Negativity feels like it is at an all-time high right now. One has to assume that things may have been worse when, say, Europe faced the Black Plague or, you know, maybe, possibly, perhaps, in the pre-Civil War South. But everywhere we look, it seems like people think this is the worst it’s been.
I’m not immune to this; one look at Twitter, and I’m convinced everything is headed in the wrong direction. You could assume this is my own fault for following mostly liberal outlets, but the inability to see the forest for the trees is a bipartisan failing. Pessimism is for everyone, the great unifier.
Father John Misty’s Josh Tillman has a reputation in some circles for feeding off that negativity. When he broke out in 2012 with Fear Fun, he was riding a wave of goodwill from his four years as the drummer for Fleet Foxes. He garnered acclaim, but he also created skeptics. Tillman had adopted a cynical perspective toward pop culture and toward the world in general, limiting his fan base to the hipster world where counterculture is the culture. 2015’s I Love You, Honeybear rectified this to a certain extent, with its honest exploration of committed love, but Tillman still maintained a persona steeped in cultural ennui, continuing to alienate folk purists.
His new album, Pure Comedy, forces you to consider that maybe it’s not a persona and he really means it. That is, maybe the cynicism of Father John Misty is healthy rather than a façade, a means to satisfaction rather than the end of it.
I didn’t want to like Father John Misty. Cynicism is something I struggle with; I perpetually want to believe the best about people and the world despite the fact that I don’t. Listening to Father John Misty is like being forced to hear the thoughts that I try not to think.
But as my beliefs have strengthened in their conviction, listening to Tillman’s music is more rewarding if not less challenging. He’s always been funny and clever, but now I appreciate that rather than resent it. On “Total Entertainment Forever”, when he riffs on “bedding Taylor Swift / Every night inside the Oculus Rift”, I hear it as the self-aware joke it is rather than a caustic remark. When he goes on to say, “No gods to rule us / No drugs to soothe us / No myths to prove stuff / No love to confuse us,” I’m confronting the fact that I too believe this is where we are headed as a society. Before, I would have refused to acknowledge it.
This growing appreciation for Tillman’s mind comes even at the expense of my own. I’m a Christian, so there’s definitely some cognitive dissonance at work when I listen to two of my favorite songs on the album. On the title track, Tillman lets loose his most passionate vocal delivery lamenting and laughing about the selfishness of man, but he also declares,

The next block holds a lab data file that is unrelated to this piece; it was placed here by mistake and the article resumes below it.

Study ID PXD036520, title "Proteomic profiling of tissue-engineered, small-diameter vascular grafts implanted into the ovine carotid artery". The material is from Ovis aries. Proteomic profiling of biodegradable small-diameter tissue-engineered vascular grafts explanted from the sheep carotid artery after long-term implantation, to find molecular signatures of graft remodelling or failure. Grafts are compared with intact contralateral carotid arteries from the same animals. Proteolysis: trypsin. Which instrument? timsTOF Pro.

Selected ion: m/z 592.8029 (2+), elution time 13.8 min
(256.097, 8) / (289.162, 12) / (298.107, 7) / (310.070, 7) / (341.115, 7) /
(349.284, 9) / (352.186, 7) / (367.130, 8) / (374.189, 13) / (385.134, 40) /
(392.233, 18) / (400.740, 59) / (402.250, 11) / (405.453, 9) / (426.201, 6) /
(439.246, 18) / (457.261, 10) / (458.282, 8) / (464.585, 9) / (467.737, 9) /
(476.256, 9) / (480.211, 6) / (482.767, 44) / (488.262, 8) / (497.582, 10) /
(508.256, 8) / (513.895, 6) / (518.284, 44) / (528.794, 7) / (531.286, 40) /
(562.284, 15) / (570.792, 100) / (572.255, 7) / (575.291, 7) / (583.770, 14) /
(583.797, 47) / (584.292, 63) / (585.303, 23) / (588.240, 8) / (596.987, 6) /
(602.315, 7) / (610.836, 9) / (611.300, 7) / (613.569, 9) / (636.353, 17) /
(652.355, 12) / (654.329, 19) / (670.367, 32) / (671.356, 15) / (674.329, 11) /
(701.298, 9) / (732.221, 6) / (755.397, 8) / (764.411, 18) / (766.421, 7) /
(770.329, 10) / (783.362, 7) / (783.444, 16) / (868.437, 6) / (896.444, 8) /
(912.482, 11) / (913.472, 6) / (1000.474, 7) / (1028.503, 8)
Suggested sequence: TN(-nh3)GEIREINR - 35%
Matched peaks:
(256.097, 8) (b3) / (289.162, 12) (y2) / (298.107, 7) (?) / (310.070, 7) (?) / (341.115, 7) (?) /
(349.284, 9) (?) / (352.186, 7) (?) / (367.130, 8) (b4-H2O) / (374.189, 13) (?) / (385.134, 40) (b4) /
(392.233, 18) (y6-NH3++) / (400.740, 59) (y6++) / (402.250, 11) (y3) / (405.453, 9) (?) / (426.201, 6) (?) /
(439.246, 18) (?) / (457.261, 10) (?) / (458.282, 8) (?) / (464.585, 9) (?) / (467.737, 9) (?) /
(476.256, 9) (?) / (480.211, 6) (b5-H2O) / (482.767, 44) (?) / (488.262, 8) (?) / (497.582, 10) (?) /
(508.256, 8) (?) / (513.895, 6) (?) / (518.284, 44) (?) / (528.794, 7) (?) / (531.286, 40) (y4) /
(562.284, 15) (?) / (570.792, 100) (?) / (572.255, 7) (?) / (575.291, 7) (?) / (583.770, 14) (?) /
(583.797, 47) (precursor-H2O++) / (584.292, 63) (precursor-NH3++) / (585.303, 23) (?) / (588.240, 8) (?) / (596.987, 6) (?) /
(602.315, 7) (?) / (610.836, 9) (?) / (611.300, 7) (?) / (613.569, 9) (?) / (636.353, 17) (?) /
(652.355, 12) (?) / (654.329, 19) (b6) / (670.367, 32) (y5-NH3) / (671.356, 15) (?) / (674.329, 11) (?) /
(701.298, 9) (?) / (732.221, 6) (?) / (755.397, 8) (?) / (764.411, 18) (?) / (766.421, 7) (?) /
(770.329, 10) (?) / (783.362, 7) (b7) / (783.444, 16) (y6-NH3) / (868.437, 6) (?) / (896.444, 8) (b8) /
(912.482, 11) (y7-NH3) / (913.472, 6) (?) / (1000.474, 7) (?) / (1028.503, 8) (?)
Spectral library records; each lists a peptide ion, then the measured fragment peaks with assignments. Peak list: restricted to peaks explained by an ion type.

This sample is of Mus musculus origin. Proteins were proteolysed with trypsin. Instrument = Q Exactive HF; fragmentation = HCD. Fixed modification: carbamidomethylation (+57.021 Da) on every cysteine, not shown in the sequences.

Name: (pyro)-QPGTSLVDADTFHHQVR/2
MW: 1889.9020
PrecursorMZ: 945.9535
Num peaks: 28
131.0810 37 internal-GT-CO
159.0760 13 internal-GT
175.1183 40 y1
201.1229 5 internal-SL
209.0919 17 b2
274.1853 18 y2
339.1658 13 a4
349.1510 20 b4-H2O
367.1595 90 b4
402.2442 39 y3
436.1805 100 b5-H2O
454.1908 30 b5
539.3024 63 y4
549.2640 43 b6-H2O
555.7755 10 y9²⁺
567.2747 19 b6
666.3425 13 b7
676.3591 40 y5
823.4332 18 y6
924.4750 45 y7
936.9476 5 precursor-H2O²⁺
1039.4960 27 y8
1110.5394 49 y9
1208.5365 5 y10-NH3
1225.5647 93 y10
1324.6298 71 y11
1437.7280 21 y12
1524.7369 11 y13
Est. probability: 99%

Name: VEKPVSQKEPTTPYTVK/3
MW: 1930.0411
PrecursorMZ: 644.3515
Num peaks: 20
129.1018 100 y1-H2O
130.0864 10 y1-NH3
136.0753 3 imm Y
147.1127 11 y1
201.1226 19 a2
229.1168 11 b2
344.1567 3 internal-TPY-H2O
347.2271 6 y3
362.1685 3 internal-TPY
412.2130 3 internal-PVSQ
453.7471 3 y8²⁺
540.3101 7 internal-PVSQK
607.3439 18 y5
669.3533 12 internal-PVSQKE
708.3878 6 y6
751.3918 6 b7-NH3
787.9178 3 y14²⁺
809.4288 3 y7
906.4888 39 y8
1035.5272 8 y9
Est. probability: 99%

Oh, their religions are the best
They worship themselves yet they’re totally obsessed
With risen zombies, celestial virgins, magic tricks, these unbelievable outfits
And on “When the God of Love There’ll Be Hell to Pay”, Tillman sings about the absurdity of a loving deity creating a world of suffering:
Oh, it’s just human, human nature
We’ve got these appetites to serve
You must not know the first thing about human beings
We’re the earth’s most soulful predators
Try something less ambitious next time you get bored
Maybe the real reason I’m so willing to embrace Father John Misty is because he’s created a style of music that I would want to make if I were at all musically talented. Tillman’s lyrical wit is what makes him such a singular artist, but there are definite touchstones for his music, somewhere back in the 1970s. There’s a little bit of Billy Joel’s voice when Tillman allows himself to really howl about a subject, but the closest analog might be Randy Newman. Newman knew his way around a chorus, but he’s also always had a penchant for wordy verses that somehow still manage to roll off the tongue.
The music is not my main draw to Pure Comedy though. Tillman’s philosophical perspective is so different from where mine is and yet so like the road I took to arrive at mine. I’m attracted to the experience of finding myself completely empathizing with Tillman’s cynicism but then having to remind myself, “Wait. I don’t believe that.”
This sequence used to repel me, which is only human: nobody has any perspective but their own, and it is hard work to try to understand anybody else’s, let alone accept it as valid. It helps that Tillman seems to be less above the rest of the human race on Pure Comedy than on past albums; his ire now appears to include himself and is all the sharper for it. And Pure Comedy isn’t pure cynicism. The perspective on which Tillman ends is that the only thing that makes this world worth it is each other. Surely he will forgive me some cynicism of my own, but that sounds like pure comedy.